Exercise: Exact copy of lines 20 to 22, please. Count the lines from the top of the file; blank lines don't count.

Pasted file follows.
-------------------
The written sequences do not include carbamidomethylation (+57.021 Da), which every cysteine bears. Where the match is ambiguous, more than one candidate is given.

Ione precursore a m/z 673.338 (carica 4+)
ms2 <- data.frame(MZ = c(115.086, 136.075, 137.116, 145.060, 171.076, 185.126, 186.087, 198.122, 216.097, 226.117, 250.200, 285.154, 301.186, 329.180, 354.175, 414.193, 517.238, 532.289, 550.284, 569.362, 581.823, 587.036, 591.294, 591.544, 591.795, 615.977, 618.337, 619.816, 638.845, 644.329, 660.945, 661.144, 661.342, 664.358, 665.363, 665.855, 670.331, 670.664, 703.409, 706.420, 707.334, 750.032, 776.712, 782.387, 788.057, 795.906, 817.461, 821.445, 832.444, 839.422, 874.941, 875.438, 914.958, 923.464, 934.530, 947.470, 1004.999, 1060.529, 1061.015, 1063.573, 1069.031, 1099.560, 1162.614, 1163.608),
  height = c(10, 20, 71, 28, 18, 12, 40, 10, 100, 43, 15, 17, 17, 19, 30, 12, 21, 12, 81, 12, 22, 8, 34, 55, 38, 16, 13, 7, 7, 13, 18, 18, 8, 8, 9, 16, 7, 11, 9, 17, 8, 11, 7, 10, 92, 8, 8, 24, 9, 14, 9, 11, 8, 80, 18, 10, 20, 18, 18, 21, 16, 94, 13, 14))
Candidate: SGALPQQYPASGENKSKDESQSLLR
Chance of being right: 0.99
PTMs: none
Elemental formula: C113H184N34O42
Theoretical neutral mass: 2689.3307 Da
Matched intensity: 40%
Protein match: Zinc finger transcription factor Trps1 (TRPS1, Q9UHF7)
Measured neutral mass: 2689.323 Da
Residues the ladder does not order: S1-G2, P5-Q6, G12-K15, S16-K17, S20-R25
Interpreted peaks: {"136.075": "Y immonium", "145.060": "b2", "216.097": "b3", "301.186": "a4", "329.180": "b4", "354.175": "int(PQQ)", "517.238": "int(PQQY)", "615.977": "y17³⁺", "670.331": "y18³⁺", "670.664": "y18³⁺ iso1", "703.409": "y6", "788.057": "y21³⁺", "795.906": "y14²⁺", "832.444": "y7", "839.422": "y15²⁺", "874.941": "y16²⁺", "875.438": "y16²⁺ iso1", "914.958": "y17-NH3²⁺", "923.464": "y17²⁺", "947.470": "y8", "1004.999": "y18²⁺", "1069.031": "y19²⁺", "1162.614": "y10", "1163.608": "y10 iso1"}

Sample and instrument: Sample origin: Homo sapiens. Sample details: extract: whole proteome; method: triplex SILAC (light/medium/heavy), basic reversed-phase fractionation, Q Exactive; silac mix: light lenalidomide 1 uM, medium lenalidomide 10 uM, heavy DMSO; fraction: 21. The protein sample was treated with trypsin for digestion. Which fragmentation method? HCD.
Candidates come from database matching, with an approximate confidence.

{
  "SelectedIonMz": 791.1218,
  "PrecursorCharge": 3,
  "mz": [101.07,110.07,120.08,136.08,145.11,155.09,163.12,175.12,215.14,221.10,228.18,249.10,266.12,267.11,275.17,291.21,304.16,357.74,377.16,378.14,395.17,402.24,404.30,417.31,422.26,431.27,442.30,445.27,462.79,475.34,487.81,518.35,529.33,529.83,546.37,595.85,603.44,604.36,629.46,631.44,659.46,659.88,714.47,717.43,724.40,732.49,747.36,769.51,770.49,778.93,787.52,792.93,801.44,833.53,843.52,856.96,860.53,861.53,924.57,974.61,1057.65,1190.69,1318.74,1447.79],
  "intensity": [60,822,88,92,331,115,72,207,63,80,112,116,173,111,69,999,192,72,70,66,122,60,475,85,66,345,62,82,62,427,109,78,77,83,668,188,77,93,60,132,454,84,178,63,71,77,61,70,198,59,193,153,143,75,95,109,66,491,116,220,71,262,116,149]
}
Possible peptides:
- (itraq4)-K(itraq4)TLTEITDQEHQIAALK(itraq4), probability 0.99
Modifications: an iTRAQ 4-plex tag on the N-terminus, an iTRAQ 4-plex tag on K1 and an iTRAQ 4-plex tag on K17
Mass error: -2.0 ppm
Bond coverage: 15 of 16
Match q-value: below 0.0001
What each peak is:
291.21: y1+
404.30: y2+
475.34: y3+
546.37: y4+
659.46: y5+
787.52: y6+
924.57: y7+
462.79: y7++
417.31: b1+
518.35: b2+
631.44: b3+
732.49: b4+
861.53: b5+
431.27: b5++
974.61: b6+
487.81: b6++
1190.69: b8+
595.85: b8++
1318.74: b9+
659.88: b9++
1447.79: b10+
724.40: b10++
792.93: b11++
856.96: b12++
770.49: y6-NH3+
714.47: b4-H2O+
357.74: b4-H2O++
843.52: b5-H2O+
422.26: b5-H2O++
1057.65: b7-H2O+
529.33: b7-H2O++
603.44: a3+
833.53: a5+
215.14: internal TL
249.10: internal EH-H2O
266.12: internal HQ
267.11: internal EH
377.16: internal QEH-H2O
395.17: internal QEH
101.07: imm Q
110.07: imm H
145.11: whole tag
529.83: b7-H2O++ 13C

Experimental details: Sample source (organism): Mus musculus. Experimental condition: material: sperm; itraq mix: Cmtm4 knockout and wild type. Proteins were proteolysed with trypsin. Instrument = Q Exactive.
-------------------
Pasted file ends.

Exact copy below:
  "mz": [101.07,110.07,120.08,136.08,145.11,155.09,163.12,175.12,215.14,221.10,228.18,249.10,266.12,267.11,275.17,291.21,304.16,357.74,377.16,378.14,395.17,402.24,404.30,417.31,422.26,431.27,442.30,445.27,462.79,475.34,487.81,518.35,529.33,529.83,546.37,595.85,603.44,604.36,629.46,631.44,659.46,659.88,714.47,717.43,724.40,732.49,747.36,769.51,770.49,778.93,787.52,792.93,801.44,833.53,843.52,856.96,860.53,861.53,924.57,974.61,1057.65,1190.69,1318.74,1447.79],
  "intensity": [60,822,88,92,331,115,72,207,63,80,112,116,173,111,69,999,192,72,70,66,122,60,475,85,66,345,62,82,62,427,109,78,77,83,668,188,77,93,60,132,454,84,178,63,71,77,61,70,198,59,193,153,143,75,95,109,66,491,116,220,71,262,116,149]
}